In addition to BCR, eight other ABL1 fusion partners are currently known in B-cell precursor ALL, namely ETV6, ZMIZ1, NUP214, FOXP1, SNX2, RANBP2, SFPQ and RCSD1 and four, NUP214, INPP5D (SHIP1), EML1 and SEPT9 in T-cell precursor ALL.2,4–6,8–14 TKI treatment has already shown very promising results in a considerable number of patients with such kinase-activating gene fusions,1,2,4–7,9,10 although they may become refractory to this therapy in a similar fashion to BCR-ABL1-positive CML and ALL. Refractoriness may be due to various molecular mechanisms, such as ABL1 kinase domain mutations, additional genetic lesions, as well as signaling pathway alterations.1–4,12–14 Resistance can, at least in part, be overcome with 2nd- and 3rd-generation TKIs, such as dasatinib, nilotinib, bosutinib and ponatinib, which do not only affect different conformational states of the respective fusion proteins, but also a broader spectrum of tyrosine kinases.1–4,6,14
Ten cases with B-cell precursor ALL and a molecular genetically verified RCSD1-ABL1 fusion gene have been reported so far, including the patient described herein (Table 1).4–6,8,10–14 An identical translocation was also found in an ABL1-positive biphenotypic ALL case in which, however, the partner gene has not been identifed.15 Four of these patients were treated with TKIs and all of them achieved at least a partial remission (Table 1).6,10,13,14 To the best of our knowledge, however, historically our patient is not only the first RCSD1-ABL-positive case, but also the first one ever with a variant ABL1 fusion who has been rescued with imatinib treatment and cured despite cessation of therapy.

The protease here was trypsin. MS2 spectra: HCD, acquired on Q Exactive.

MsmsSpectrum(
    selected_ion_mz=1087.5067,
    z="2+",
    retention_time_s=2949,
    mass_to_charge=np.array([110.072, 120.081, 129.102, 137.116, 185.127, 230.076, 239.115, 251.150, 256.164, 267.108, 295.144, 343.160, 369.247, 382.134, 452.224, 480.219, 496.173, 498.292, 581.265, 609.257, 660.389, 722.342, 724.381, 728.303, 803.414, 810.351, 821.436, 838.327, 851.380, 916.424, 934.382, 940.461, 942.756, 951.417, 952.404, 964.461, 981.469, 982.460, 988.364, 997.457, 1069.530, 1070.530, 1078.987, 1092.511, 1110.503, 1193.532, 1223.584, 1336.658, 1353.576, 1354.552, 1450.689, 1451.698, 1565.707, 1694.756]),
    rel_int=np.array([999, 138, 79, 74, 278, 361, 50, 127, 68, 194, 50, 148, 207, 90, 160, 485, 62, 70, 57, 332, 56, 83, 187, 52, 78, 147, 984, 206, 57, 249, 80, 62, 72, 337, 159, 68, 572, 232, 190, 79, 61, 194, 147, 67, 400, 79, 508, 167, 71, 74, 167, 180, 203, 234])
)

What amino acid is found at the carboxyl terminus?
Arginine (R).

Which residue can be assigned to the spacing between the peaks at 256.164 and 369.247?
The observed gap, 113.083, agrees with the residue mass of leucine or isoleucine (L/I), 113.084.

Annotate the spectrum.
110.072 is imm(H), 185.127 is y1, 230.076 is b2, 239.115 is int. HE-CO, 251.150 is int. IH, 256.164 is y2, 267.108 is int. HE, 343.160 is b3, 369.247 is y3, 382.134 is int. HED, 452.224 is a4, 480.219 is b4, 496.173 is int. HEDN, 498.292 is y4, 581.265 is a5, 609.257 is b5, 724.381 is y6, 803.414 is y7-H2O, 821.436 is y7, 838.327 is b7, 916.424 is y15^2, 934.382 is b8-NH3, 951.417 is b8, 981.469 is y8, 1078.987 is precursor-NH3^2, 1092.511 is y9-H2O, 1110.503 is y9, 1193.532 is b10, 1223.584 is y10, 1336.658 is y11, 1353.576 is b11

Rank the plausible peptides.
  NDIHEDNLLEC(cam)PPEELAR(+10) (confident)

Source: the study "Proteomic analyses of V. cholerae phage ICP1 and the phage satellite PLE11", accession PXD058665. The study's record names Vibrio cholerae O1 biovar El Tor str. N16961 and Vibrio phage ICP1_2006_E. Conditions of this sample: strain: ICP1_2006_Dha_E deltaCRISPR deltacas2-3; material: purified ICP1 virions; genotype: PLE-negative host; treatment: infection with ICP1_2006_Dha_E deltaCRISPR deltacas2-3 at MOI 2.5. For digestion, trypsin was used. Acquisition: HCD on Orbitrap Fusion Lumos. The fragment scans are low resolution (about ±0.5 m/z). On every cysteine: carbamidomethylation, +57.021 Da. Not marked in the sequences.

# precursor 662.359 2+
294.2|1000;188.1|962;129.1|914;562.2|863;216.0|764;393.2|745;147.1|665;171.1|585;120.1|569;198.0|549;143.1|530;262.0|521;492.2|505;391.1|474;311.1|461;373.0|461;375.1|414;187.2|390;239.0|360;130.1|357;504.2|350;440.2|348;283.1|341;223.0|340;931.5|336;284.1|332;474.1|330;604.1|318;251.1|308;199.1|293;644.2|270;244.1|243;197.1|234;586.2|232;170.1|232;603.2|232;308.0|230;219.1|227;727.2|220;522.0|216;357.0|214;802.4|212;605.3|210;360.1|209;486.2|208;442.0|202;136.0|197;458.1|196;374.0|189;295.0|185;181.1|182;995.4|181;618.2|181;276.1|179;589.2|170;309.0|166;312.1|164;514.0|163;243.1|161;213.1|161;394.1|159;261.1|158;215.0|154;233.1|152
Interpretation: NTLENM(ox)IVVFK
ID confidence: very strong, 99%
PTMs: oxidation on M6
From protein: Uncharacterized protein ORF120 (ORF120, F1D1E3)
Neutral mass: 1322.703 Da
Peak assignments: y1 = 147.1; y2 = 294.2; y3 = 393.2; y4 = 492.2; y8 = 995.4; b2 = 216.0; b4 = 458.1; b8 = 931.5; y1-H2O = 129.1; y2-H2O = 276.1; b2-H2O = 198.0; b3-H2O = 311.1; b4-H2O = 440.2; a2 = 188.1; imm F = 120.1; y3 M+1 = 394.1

Our instructive case underscores the importance of identifying these particular genetic lesions, as they may become highly relevant for appropriate treatment decisions. The choice of TKI is generally based on the specific gene rearrangement and the associated constitutively activated kinase. As exemplified in our ABL1-positive case, even the knowledge of the particular kinase alone may already be enough to select the most appropriate first-line TKI (in this case imatinib). In fact, this drug is not only effective in BCR-ABL1-positive cases, but may perhaps also be effective in a similar fashion in those with other ABL1 kinase-activating gene fusions. The treatment with 2nd- and 3rd-generation TKIs may thus be restricted only to cases that are either primarily refractory, become resistant or relapse. Owing to the low number and the consequential general lack of experience with cases that harbor such rarer types of tyrosine-kinase activating fusion genes, the advantages and disadvantages of when and if at all an apparently successful TKI treatment should be stopped must still be carefully weighed up and, therefore, the final decision can only be made on an individual basis.